Their plight intensified dramatically in 2012 when two severe outbreaks of violence resulted in the displacement of hundreds of thousands and a new apartheid between Rohingya Muslims and their Rakhine Buddhist neighbours. Since then they have existed in ever more dire conditions.

This latest crisis was sparked by an attack on Myanmar border police posts on 9 October, in which nine Myanmar police officers were killed. The truth about who carried out the attack, how and why, is yet to be established, but the Myanmar military accuse a group of Rohingyas. Even if that is true, the military’s response has been grossly disproportionate. It would be one thing to round up suspects, interrogate them and put them on trial. It is quite another to unleash helicopter gunships on thousands of ordinary civilians and to rape women and throw babies into a fire.

According to one Rohingya interviewed by Amnesty International, “they shot at people who were fleeing. They surrounded the village and started going from house to house. They were verbally abusing the people. They were threatening to rape the women.”

Another witness described how her two sons were arbitrarily arrested: “It was early in the morning, the military surrounded our house, while some came in and forced me and my children to go outside. They tied my two sons up. They tied their hands behind their backs, and they were beaten badly. The military kicked them in the chest. I saw it myself. I was crying so loudly. When I cried, they [the military] pointed a gun at me. My children were begging the military not to hit them. They were beaten for around 30 minutes before being taken away”. She has not seen them since.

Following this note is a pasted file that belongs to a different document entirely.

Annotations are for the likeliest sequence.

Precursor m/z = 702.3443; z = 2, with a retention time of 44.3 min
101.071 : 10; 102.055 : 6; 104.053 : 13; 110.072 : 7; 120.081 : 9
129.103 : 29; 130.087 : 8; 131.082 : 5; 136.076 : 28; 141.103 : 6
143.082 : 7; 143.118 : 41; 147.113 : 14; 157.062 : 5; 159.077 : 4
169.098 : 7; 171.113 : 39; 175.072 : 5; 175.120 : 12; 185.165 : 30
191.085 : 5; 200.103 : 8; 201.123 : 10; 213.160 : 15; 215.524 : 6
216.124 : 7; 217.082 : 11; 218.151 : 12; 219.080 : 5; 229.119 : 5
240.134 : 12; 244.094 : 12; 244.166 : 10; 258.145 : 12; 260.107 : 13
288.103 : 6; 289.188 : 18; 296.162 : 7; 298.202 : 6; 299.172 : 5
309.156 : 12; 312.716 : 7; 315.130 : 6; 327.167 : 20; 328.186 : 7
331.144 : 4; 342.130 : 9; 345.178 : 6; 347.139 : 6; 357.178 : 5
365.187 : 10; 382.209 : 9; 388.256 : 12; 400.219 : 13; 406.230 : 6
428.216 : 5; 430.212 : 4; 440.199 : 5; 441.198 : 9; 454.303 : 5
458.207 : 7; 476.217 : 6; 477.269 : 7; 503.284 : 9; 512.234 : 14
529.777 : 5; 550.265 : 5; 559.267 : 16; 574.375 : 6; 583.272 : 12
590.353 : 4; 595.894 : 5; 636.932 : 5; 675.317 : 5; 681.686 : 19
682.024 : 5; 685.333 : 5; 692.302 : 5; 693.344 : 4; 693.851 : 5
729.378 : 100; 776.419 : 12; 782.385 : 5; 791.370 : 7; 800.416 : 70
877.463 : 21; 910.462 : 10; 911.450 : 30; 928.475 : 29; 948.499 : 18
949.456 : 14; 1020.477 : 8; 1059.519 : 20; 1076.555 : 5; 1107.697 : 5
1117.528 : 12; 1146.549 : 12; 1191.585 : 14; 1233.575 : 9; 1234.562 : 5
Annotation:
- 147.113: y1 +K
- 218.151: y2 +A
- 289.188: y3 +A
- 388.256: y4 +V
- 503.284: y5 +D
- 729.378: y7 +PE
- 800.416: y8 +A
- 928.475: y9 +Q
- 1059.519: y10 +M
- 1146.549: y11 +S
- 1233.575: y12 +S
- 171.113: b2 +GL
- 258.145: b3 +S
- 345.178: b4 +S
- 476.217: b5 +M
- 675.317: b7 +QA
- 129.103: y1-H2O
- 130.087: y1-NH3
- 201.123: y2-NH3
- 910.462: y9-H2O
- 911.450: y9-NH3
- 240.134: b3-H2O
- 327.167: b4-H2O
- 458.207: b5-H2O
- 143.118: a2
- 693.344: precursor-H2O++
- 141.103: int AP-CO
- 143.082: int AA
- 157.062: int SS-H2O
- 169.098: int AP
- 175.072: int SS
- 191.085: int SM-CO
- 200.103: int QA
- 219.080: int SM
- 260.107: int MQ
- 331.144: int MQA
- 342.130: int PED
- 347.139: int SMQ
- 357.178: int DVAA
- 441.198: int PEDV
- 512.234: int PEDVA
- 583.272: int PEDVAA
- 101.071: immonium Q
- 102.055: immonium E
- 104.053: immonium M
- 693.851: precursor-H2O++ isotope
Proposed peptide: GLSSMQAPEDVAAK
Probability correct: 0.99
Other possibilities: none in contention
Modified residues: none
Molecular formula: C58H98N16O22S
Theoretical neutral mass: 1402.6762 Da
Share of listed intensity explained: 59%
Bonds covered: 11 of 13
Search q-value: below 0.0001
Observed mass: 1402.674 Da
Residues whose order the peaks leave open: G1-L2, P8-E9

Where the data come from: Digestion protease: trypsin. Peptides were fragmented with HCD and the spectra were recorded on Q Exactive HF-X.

Despite repeated appeals to Daw Aung San Suu Kyi we are frustrated that she has not taken any initiative to ensure full and equal citizenship rights of the Rohingyas. Daw Suu Kyi is the leader and is the one with the primary responsibility to lead, and lead with courage, humanity and compassion.

We urge the United Nations to do everything possible to encourage the Government of Myanmar to lift all restrictions on humanitarian aid, so that people receive emergency assistance. Access for journalists and human rights monitors should also be permitted, and an independent, international inquiry to establish the truth about the current situation should be established.

Furthermore, we urge the members of UN Security Council to put this crisis on Security Council’s agenda as a matter of urgency, and to call upon the Secretary-General to visit Myanmar in the coming weeks as a priority. If the current Secretary-General is able to do so, we would urge him to go; if not, we encourage the new Secretary-General to make it one of his first tasks after he takes office in January.

It is time for the international community as a whole to speak out much more strongly. After Rwanda, world leaders said “never again”. If we fail to take action, people may starve to death if they are not killed with bullets, and we may end up being the passive observers of crimes against humanity which will lead us once again to wring our hands belatedly and say “never again” all over again.


Professor Muhammad Yunus, 2006 Nobel Peace Laureate
José Ramos-Horta, 1996 Nobel Peace Laureate
Máiread Maguire, 1976 Nobel Peace Laureate
Betty Williams, 1976 Nobel Peace Laureate
Archbishop Desmond Tutu, 1984 Nobel Peace Laureate
Oscar Arias, 1987 Nobel Peace Laureate
Jody Williams, 1997 Nobel Peace Laureate
Shirin Ebadi, 2003 Nobel Peace Laureate
Tawakkol Karman, 2011 Nobel Peace Laureate
Leymah Gbowee, 2011 Nobel Peace Laureate
Malala Yousafzai, 2014 Nobel Peace Laureate
Sir Richard J. Roberts, 1993 Nobel Laureate in Physiology or Medicine
Elizabeth Blackburn, 2009 Nobel Laureate in Physiology or Medicine
Emma Bonino, Former Italian Foreign minister
Arianna Huffington, Founder and Editor, The Huffington Post
Sir Richard Branson, Business Leader and Philanthropist
Paul Polman, Business Leader
Mo Ibrahim, Entrepreneur and Philanthropist
Richard Curtis, SDG Advocate, Film Director
Alaa Murabit, SDG Advocate, Voice of Libyan Women
Jochen Zeitz, Business Leader and Philanthropist
Kerry Kennedy, Human Rights Activist
Romano Prodi, Former Italian Prime Minister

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Obert Madondo is an Ottawa-based progressive blogger, and the founder and editor of The Canadian Progressive. Follow him on Twitter: @Obiemad